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Facial erythema influences perceptions


A recent study shows people with facial erythema were strongly associated with having poor health and negative personality traits. Participants reported negative impacts of rosacea emotionally, socially, and at work. Doctors should seek to address both the aesthetic as well as the psychological impacts of the disease.

Facial erythema associated with rosacea may be subconsciously associated with poor health and negative personality traits, according to a recent study. Both affected patients and the general public were found to hold these perceptions, which can have psychosocial implications and underscores the need to improve symptom management and provide appropriate patient support, says one expert.

Beyond the clinical symptoms, rosacea can often have a negative impact on the psychosocial and emotional health of the patient, according to Linda Papadopoulos, Ph.D., Mindwork Consulting Ltd, London, London, UK.

Recommended: Rosacea’s psychological impact

“There is an assumption of what we think we look like and more importantly, what we think others think when they see us,” she says. “This all impacts our body image and how we feel about ourselves towards the outside, and rosacea is no exception. The perceptions of how rosacea sufferers see themselves and how others view them can significantly impact the psychological wellbeing and the quality of life of rosacea patients,” she says.

Dr. Papadopoulos and colleagues recently conducted a study1 that gauged the subconscious perceptions and the initial reactions of others about facial erythema as well as to measure the impact that facial erythema has on a patient’s emotional and psychological wellbeing.

The study included 6,831 participants from eight countries who responded to questions using an online computer-assisted web interviewing comprising a psychological assessment. During this respondents were shown images of faces representative of their regions with erythema and then digitally altered to portray erythema and asked to associate words with each image. 

NEXT: Respondents questionaire


Following this interview, respondents were given a questionnaire to further find attitudes toward the affected versus non-affected images. Respondents who self-reported facial erythema were asked to also respond to questions about the impact of the condition.

People with facial erythema were strongly associated with having poor health and negative personality traits, while those with clear faces were strongly associated with positive health and personality traits. The greatest differences were seen with ‘relaxed’, ‘healthy’ and ‘well’, implying that those with redder faces were perceived as less relaxed, health and well then those with clear faces. The differences in strength associations were statistically significant (p<0.05).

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Participants responded that the skin was the first thing they noticed on the image with facial erythema. They were more likely to be friends with or hire the person shown in the image without facial erythema and presume the person was married or dating.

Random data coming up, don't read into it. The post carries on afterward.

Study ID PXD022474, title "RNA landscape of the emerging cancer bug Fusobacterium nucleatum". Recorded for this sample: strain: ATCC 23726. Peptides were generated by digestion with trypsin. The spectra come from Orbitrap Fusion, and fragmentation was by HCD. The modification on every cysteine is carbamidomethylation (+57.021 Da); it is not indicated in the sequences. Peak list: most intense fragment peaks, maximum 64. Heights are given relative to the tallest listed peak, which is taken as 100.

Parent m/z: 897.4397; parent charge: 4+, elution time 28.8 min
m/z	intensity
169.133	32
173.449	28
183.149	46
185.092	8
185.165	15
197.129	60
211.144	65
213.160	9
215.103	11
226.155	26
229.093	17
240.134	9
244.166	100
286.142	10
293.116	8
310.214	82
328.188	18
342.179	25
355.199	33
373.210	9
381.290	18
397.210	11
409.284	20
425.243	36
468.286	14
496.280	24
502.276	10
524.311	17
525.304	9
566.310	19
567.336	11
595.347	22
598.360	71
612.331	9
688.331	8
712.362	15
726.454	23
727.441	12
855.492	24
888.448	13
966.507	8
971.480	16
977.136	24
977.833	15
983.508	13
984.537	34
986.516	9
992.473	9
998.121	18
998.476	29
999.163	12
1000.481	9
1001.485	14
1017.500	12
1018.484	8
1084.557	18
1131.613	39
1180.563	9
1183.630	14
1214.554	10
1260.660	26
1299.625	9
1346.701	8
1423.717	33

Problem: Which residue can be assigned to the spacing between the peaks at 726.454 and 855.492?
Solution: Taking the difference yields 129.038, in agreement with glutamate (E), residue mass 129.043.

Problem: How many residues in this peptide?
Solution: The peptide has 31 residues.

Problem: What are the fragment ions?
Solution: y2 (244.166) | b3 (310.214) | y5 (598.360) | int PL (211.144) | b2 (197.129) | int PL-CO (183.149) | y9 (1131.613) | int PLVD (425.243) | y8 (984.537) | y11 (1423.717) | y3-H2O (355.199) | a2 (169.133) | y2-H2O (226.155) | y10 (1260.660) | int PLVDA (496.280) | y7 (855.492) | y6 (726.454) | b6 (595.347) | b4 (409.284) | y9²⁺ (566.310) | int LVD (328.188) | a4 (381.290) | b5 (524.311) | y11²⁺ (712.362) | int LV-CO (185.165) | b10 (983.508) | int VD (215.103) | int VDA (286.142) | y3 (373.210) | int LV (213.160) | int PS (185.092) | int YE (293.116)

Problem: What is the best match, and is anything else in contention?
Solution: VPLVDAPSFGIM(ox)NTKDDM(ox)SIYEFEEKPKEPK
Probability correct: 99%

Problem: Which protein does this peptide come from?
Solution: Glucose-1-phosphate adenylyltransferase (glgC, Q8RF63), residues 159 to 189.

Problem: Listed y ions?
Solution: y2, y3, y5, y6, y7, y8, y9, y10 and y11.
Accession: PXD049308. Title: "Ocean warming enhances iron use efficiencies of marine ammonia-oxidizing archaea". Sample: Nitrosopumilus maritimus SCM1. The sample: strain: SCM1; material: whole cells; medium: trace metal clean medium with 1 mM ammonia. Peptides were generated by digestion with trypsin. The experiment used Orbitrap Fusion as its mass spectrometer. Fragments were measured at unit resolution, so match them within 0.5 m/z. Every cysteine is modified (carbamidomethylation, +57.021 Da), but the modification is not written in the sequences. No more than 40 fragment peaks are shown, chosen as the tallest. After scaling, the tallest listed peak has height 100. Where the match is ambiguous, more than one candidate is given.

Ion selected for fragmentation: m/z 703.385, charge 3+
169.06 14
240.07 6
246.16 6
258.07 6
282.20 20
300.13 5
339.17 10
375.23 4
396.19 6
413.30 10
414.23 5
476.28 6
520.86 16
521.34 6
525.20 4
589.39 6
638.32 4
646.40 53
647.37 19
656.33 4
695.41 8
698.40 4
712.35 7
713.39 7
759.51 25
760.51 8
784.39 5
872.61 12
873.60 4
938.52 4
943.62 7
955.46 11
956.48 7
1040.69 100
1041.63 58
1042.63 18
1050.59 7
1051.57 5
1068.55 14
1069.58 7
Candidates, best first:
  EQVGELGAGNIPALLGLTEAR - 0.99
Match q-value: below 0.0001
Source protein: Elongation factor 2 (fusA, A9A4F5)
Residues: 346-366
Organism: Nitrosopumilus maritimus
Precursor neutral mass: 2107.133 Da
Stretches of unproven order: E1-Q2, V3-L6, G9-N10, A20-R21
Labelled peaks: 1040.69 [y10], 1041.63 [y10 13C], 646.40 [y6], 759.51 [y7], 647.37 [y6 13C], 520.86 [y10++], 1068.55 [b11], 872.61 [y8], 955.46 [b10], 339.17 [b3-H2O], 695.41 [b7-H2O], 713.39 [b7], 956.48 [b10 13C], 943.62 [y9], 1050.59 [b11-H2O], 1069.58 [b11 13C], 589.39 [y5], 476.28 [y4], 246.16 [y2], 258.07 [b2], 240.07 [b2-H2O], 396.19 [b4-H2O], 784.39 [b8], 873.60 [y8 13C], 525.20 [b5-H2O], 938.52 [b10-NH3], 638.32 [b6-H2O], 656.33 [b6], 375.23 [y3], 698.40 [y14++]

Of those participants who reported having facial erythema, the negative impact was noted emotionally, socially, and at work. Those with facial erythema were significantly less satisfied with the appearance of their skin (29% vs 63%, p<0.05), and they agreed that they were judged unfairly in another’s first impression of them (81% vs 70%, p<0.05). More than three quarters (77%) reported their erythema has an emotional impact. Many reported their facial erythema lead others to tell them that they drink too much, believe that they have acne, or to recommend a skincare routine.

Although the vast majority (80%) reported difficulty in controlling facial erythema, those patients who had been diagnosed with rosacea had significantly improved control over their rosacea disease (39%) compared with those who were undiagnosed (20%). Those who were diagnosed were much more motivated (90%) to deal with their erythema than those were undiagnosed (68%).

“I think we are increasingly becoming more aware of the psychological burden of rosacea,” Dr. Papadopoulos says. “We are very simply much more body aware now than we have ever been by virtue of the fact that our world has changed. We are creating more images than we have at any other time, we are manipulating those images, and as a consequence, the visual is impacting our sense of identity. Because we are producing and editing more images of ourselves, I think the way that we are analyzing our appearance is much more nuanced. We are micro-analyzing our bodies in terms of what norms we feel we need to live up to. As such, it’s important that doctors recognize that the psychological handicap resulting from perceived stigma has the potential to be just as debilitating as the physical handicap posed by certain conditions,”

Recommended: Rosacea’s psychological impact

Dermatologists who understand their patients’ unique experiences with this condition can offer options to improve the potential quality of life issues, she says. Past treating the condition, some options might include recommendations for psychological support to help patients better cope with their condition.

“The skin is our barrier between ourselves and our outside world, so the idea that any condition is just going to be skin deep is just simply not true. It is crucial to treat the patient [beyond] their condition because everyone’s perception is going to be different depending on who they are,” Dr. Papadopoulos says.

Disclosures: Dr. Papadopoulos is a speaker for Galderma. The study was funded by Galderma.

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